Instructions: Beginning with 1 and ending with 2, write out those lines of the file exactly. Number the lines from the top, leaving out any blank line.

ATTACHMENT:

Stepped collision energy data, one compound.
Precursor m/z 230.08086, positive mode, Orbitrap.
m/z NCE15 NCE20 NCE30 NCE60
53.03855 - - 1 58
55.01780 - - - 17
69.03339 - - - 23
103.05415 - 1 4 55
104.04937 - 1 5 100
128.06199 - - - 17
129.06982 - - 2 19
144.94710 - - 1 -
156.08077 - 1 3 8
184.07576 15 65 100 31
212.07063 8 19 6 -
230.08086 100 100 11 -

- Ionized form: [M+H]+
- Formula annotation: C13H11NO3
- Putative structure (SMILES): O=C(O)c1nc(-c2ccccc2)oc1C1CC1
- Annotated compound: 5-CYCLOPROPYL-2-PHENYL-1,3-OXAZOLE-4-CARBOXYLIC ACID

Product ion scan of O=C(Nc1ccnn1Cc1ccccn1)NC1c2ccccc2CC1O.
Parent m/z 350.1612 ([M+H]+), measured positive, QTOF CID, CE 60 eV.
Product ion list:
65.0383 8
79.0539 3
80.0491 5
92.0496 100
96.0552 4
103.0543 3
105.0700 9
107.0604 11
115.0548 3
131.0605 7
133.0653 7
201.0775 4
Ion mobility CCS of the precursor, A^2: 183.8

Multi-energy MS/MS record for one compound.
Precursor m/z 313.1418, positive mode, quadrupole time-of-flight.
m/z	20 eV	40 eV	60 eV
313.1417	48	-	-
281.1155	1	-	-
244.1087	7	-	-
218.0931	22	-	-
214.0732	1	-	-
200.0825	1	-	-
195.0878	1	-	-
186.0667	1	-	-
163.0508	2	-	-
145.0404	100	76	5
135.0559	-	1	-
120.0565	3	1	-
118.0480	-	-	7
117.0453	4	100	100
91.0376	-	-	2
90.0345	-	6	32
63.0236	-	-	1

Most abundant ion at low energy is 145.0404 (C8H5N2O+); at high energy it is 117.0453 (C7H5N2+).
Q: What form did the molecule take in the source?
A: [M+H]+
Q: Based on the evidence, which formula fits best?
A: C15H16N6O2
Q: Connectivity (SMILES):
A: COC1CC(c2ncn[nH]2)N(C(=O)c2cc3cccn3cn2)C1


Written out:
Stepped collision energy data, one compound.
Precursor m/z 230.08086, positive mode, Orbitrap.